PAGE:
(The Controversial figure Rob Bell has created another firestorm with his latest provocative book What We Talk About When We Talk About God . Raven Foundation  Education Director, Adam Ericksen and Tripp Hudgins will share our thoughts on the book in this blogalogue. We invite you to join the discussion by leaving a comment below.)
Wait. What's absurd again? I'm confused. Is hope absurd or is it the thwarting of hope that's absurd? Thanks, Adam Ericksen, for your (lengthy) missive yesterday.  The Gospel is absurd. Good stuff abounds, my friend.
Today's chapter is entitled “Ahead.” It's about the Kingdom of God. It's about the Kingdom that is here, now, with us, for us, and, well ... way ahead of us. This is where I think Rob shows his cards. He's talking to other evangelicals here and the people who have received the popular/commercialized mass media Christianity that appears to be so past-oriented. Right at the beginning Rob asks a question:
In many ways this is one of the central questions of our time about everything: Is the best future a return to an imagined pristine era when things were ideal, or is our best future actually in the future? (Kindle Locations 1856-1857)
Then he takes some of us Christians to task. He tells a story of being invited to a peacemaking event with the Dali Lama, and Desmund Tutu among others. They were talking about peacemaking and faith, the power of interfaith witness. At some point Rob is informed that there are people outside protesting the event. So, Rob asks:
Who’s against peace? That’s like being against puppies, or flowers, or Taylor Swift. I asked who was protesting and was told it was a group of Christians. (Sigh.) (Kindle Locations 1867-1870)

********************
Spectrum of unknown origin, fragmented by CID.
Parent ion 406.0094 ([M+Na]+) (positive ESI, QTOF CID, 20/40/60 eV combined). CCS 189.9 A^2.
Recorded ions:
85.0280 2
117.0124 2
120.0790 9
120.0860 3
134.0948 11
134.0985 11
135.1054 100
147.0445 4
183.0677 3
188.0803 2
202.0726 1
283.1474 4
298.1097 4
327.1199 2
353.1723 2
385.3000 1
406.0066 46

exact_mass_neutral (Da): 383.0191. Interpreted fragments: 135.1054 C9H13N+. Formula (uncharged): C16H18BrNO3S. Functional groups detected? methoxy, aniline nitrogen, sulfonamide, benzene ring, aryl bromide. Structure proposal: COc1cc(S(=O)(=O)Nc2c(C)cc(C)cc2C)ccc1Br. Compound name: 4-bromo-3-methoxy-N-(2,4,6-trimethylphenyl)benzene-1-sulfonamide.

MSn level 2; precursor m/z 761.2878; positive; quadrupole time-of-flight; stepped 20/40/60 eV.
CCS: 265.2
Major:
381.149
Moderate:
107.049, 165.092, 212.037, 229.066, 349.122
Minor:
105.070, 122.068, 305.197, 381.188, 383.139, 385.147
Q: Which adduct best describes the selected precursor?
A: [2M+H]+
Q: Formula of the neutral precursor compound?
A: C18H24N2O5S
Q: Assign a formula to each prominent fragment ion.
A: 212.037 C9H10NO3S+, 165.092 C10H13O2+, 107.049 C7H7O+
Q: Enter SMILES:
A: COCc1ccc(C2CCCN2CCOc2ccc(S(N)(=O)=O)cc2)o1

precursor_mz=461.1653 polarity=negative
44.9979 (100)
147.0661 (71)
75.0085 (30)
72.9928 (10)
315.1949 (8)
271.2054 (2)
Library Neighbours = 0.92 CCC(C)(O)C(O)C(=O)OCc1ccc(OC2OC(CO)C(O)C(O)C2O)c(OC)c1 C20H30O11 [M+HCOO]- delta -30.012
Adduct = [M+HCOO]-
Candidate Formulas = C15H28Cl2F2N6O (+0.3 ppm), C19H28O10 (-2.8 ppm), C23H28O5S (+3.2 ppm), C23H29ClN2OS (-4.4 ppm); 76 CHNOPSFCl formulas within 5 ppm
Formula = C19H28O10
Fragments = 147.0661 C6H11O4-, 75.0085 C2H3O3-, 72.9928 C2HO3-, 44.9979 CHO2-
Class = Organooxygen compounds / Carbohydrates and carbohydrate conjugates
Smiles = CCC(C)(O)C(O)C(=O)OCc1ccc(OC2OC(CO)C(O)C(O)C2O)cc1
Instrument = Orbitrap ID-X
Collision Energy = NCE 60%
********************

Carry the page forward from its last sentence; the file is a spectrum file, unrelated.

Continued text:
And there it is. Christians protesting peace. This is the kind of thing that wears on Rob. Nuanced or not, are Christians, especially evangelicals, perceived as being against things like peacemaking? Or is it that their version of peacemaking is backward looking toward some halcyon day of yore (or 1950s America)? At this point in the book, Rob spends a lot of time walking us through the development of justice in the Bible from “eye-for-an-eye” to “turn the other cheek.” I want you to read this chapter for yourself and make your own conclusions about what Rob sees and tell me if you see it, too.
Rob's thinking is that people are gradually cluing in to God's vision of a world without retributive violence. “Revenge always escalates,” he writes (Kindle Locations 1919-1920). Always.
So, God takes vengeance away from us. He situates the conversation in ancient history and what we can gather about the cultural situation of their time and place in history. It's a gloss. Truly. But this is Rob at his homiletical best. If you want an in-depth historical analysis, check Rob's bibliography. He's preaching as he is wont to do. He suggests our movements forward are incremental ... and it is God who is ahead of us calling us into a blessed future. Rob's eschatology is “realized.”
I find this interesting. In a tradition that is so well-known for its focus on salvation and the afterlife, Rob is trying to turn evangelical attentions to this life, to the God who, in the Bible, is asking people to live mercifully, justly, without vengeance, in this life and not to wait to the next life to be kind to one another.
I don't know what Rob thinks about the afterlife or the rapture, etc. I don't. He offers nothing here, and I'm not going to speculate. But I do find it interesting how he uses the Bible (good evangelical) to remind us of God's vested interest in the Kingdom manifesting itself here and now and God's invitation into that Kingdom. God is ahead of us beckoning us into the Kingdom of God but not just as some cosmic Other Place, but as a place that can be experienced here and now. Significant evangelical ink has been used to talk about the Eschaton. Enough. Please stop already. So, Rob is putting his evangelical pen to the Social Gospel, to Desmond Tutu's vision of justice in this world, to MLK's vision of equality in this world. He's turning to the Hebrew prophets (Amos, Jeremiah, Isaiah) and reminding us that the call to living this life is a call to doing so in the here and now. Rob is seeking the Peaceable Kingdom that Christ proclaimed.